The story of mine that got noticed by Glimmer Train could not have been planned. Or, at least, not consciously, carefully, purposefully planned out beforehand. I wrote this very short story because I had to write it for one of the weekly class prompts all of us graduate students in my readings course were assigned to do. I wound up writing about cows because I remembered an anecdote my father told me more than a decade ago. And this cow-themed anecdote from so long ago came to me only because I had been thinking a lot about animals that semester. I don't often think very much about animals, but I was back then as I had recently read Coetzee's Elizabeth Costello and the discussions about the inner lives of animals in it had taken root in my mind. I don't know why or how I came up with the refrains in the story. Neither do I know why the English translation of a ubiquitous Urdu curse word takes such prominence in it. But I do know why the characters don't have names: I often find that when I put a lot of thought into names for characters, the cultural or regional nuances are lost on the handful of readers I have at my graduate program. While working on this piece, I simply knew that, just like the cows, the characters didn't need to have names. I didn't even second-guess myself once while writing it.
Of course, there were some revisions later. The ending, in particular, changed quite a bit since the first draft. But many of the stylistic choices came to me very clearly and there was a sense of playfulness as I was writing it. I sometimes wonder why not all writing feels this playful and intuitive. It's a question I ask myself even though I think I know the answer: different works have different ambitions and, therefore, require different approaches. There are stories that come easily, and there are stories that need time—that do, in fact, need to be planned out consciously, carefully, purposefully. I have three stories at varying stages of revision that fall in this category. I sometimes get frustrated at myself for not knowing exactly what I want to do with them, but the one thing I know for certain is that I want to continue working on them.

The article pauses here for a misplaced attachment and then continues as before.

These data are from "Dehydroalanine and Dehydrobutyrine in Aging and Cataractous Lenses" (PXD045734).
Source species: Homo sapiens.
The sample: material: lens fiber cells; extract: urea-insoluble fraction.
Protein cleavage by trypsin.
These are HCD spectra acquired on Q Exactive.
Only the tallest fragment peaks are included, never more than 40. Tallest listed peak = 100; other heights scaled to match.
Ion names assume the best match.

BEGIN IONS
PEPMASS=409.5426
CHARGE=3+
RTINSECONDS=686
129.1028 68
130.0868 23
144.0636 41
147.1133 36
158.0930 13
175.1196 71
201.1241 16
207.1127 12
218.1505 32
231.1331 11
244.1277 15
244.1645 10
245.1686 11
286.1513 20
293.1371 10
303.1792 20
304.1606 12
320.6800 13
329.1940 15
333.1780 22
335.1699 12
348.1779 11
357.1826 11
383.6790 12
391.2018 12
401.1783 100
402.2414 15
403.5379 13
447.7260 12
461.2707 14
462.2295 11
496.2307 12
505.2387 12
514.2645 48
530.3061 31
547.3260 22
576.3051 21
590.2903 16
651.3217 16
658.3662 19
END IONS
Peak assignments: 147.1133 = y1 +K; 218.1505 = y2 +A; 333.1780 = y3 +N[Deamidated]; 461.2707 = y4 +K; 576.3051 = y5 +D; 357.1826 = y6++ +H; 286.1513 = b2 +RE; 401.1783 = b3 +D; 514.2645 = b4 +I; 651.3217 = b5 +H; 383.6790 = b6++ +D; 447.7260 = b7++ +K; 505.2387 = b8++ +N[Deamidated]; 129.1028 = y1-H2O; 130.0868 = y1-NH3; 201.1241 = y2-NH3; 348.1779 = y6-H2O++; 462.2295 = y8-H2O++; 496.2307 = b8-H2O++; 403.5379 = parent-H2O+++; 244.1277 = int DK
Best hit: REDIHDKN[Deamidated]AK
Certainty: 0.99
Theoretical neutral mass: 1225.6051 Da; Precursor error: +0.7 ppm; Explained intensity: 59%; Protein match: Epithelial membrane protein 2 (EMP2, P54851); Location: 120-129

But I'm not suggesting that stories that seem to write themselves don't require work. The semester I wrote the cow story, I was reading nearly two novels a week (I was over-ambitious and thought it would be a good idea to audit an extra class). I was writing short assignments for the readings class every week while working on longer projects for the graduate workshop. I'm aware of how this story is influenced by Elizabeth Costello and the scene in So Long, See You Tomorrow where William Maxwell enters a dog's point-of-view, even though I was not trying to imitate these novels. There must be other sources of inspiration that I'm still not fully conscious of. I know that I was thinking quite hard about employing different voices in each new work I wrote that semester. And I know I could not have produced this story if I was not so deeply immersed in reading and writing at that time.
So yes, my cow story might not have been planned out beforehand, but it wasn't all play. As for the stories that fall on the other end of the spectrum, there is certainly some pleasure in slowly planning and replanning a story, spending time with it and watching it move in a different direction with each draft. It's a different kind of play.